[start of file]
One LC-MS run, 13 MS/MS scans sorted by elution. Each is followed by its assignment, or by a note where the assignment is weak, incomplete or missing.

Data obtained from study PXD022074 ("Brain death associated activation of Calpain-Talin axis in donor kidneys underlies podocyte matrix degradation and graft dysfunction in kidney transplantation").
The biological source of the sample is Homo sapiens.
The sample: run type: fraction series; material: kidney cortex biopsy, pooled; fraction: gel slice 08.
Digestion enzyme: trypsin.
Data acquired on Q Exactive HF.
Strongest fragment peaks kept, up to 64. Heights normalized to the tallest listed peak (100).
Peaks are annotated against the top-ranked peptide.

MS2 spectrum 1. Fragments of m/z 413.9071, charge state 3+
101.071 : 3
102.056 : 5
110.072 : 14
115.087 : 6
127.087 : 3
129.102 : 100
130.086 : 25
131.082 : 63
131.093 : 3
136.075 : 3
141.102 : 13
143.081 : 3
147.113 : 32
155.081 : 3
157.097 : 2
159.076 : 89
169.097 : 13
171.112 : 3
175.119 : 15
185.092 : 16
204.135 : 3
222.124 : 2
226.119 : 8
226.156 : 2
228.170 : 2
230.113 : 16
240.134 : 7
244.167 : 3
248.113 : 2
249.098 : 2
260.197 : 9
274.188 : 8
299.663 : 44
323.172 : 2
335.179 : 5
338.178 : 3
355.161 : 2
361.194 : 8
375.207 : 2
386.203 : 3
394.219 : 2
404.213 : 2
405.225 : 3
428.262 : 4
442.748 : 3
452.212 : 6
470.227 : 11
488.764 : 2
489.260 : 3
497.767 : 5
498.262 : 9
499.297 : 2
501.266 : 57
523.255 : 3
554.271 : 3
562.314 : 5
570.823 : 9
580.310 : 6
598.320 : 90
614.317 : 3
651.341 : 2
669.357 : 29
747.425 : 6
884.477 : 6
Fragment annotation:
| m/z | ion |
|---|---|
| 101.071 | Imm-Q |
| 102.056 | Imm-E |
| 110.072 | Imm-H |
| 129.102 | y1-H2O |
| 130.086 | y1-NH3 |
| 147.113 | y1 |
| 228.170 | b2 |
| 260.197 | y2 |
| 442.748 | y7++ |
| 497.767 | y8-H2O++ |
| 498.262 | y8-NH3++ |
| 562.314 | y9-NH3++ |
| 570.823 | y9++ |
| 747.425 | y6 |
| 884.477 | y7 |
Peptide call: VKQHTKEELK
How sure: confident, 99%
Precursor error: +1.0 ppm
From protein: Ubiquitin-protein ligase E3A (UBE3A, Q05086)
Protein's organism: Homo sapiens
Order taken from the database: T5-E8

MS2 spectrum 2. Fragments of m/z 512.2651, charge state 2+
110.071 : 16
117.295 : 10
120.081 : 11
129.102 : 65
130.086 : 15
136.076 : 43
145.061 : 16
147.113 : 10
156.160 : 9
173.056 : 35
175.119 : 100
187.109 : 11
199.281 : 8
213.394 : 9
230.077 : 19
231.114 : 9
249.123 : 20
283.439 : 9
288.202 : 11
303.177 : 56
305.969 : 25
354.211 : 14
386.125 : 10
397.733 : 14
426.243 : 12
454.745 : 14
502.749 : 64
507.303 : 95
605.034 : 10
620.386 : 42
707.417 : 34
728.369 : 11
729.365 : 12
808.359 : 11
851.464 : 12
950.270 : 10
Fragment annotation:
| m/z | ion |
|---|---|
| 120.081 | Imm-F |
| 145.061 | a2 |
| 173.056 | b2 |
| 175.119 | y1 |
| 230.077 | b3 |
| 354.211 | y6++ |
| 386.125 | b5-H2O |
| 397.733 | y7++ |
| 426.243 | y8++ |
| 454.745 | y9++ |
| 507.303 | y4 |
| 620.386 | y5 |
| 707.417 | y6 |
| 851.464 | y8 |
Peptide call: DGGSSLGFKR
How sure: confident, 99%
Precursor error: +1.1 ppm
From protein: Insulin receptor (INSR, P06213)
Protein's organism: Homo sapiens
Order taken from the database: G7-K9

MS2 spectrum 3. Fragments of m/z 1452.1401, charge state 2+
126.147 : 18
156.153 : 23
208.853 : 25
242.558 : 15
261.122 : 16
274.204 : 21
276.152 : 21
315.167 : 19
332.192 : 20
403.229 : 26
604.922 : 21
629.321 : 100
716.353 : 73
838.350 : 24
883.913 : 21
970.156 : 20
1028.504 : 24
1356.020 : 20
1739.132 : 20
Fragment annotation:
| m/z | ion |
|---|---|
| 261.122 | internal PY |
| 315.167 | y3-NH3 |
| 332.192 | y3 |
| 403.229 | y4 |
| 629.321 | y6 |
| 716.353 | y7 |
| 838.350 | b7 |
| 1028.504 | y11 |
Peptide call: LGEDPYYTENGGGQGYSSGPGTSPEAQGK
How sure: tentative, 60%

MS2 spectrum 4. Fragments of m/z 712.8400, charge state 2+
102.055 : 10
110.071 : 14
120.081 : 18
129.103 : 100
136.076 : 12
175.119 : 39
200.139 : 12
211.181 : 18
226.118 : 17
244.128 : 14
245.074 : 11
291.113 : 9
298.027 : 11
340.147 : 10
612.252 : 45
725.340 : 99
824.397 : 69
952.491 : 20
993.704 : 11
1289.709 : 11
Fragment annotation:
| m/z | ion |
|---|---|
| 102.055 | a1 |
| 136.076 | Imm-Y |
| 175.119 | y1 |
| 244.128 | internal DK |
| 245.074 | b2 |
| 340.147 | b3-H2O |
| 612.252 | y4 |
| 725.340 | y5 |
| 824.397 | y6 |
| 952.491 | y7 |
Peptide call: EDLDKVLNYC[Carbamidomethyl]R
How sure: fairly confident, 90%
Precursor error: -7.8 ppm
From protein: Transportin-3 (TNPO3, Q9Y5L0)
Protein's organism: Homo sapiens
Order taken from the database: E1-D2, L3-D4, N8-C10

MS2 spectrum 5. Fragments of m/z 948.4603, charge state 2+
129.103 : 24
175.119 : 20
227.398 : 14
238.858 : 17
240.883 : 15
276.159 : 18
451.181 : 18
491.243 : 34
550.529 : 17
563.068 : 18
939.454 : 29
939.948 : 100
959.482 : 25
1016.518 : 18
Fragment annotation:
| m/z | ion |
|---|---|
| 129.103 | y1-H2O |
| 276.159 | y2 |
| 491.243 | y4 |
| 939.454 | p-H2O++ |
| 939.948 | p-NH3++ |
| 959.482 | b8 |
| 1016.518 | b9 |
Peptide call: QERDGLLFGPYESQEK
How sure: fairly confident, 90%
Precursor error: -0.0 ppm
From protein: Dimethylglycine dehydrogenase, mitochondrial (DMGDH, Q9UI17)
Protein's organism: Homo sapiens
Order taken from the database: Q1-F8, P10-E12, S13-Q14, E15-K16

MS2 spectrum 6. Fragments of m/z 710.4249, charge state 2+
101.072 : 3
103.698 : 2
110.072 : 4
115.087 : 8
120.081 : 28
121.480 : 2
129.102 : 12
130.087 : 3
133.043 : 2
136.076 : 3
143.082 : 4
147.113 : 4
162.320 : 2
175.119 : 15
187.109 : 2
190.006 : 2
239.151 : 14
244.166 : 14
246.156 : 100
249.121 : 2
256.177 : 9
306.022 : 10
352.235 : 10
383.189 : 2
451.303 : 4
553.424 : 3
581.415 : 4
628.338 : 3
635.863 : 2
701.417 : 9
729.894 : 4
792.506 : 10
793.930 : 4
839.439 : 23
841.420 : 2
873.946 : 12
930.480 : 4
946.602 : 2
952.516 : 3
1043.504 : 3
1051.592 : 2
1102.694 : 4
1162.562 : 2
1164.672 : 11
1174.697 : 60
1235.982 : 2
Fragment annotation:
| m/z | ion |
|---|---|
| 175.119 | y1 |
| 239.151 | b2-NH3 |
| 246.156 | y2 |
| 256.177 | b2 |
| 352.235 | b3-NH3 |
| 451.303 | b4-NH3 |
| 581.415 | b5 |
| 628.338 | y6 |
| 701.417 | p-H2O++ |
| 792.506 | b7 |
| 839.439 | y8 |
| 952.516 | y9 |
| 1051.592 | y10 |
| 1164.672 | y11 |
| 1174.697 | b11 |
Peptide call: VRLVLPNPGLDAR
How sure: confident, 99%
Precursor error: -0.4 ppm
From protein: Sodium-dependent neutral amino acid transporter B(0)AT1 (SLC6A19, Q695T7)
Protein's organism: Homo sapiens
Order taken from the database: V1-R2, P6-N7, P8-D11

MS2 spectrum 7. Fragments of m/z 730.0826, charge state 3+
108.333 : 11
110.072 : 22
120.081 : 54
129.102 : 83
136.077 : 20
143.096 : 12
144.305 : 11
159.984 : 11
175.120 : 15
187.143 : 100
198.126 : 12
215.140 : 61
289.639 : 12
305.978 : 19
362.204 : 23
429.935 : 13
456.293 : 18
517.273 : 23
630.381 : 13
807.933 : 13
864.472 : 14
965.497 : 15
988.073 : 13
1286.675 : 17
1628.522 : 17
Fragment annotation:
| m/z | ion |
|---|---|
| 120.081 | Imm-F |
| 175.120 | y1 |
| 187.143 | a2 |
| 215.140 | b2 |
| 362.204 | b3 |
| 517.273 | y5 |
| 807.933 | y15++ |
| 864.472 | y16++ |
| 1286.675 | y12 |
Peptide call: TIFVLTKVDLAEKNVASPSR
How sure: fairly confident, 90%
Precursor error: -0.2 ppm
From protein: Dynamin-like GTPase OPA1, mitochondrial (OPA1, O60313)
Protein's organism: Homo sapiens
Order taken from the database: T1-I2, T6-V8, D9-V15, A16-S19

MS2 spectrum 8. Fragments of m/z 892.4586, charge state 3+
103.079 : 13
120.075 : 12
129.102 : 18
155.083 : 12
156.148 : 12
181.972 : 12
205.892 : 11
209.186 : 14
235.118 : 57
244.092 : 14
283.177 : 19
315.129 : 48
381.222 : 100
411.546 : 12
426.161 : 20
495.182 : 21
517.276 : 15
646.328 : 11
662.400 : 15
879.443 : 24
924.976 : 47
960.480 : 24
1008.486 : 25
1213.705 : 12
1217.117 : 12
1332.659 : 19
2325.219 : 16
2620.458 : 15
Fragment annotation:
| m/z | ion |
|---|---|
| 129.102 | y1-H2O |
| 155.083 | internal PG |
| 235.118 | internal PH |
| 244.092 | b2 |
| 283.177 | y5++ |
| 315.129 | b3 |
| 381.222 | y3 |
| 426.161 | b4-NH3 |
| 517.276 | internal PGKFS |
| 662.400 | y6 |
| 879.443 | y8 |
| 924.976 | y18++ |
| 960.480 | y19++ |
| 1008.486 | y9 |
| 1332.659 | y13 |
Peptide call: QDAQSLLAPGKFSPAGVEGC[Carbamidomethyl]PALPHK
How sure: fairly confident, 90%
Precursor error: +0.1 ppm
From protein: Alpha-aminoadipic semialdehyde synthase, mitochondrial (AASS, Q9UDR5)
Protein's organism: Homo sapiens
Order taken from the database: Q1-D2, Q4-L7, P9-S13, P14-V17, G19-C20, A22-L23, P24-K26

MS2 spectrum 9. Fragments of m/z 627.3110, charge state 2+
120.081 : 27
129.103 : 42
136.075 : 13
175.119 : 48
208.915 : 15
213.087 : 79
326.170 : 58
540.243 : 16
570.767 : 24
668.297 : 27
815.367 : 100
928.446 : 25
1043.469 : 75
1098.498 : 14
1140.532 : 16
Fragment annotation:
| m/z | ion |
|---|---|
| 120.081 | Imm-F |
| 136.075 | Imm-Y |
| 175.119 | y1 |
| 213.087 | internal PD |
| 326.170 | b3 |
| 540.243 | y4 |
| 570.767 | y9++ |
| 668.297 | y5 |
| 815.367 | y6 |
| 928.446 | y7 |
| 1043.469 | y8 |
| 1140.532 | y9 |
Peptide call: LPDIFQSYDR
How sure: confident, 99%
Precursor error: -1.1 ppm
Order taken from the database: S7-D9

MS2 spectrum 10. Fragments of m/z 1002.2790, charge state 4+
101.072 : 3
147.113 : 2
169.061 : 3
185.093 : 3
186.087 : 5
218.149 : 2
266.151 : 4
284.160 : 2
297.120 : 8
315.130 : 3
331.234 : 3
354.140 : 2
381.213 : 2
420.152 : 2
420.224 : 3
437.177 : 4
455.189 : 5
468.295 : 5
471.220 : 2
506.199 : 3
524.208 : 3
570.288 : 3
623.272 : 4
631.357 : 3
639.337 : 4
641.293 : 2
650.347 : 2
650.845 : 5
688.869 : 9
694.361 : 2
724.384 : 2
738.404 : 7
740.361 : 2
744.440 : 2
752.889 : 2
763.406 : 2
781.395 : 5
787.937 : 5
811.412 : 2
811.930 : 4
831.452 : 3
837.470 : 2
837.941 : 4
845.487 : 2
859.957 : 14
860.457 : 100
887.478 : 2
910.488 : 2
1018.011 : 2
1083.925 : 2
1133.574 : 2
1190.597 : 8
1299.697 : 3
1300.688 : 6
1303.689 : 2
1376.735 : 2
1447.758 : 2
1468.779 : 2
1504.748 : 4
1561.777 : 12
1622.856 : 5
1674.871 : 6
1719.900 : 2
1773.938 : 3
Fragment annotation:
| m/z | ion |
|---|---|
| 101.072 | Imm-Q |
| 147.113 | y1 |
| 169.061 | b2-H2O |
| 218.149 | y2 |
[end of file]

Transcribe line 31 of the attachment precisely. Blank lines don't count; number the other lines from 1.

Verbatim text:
222.124 : 2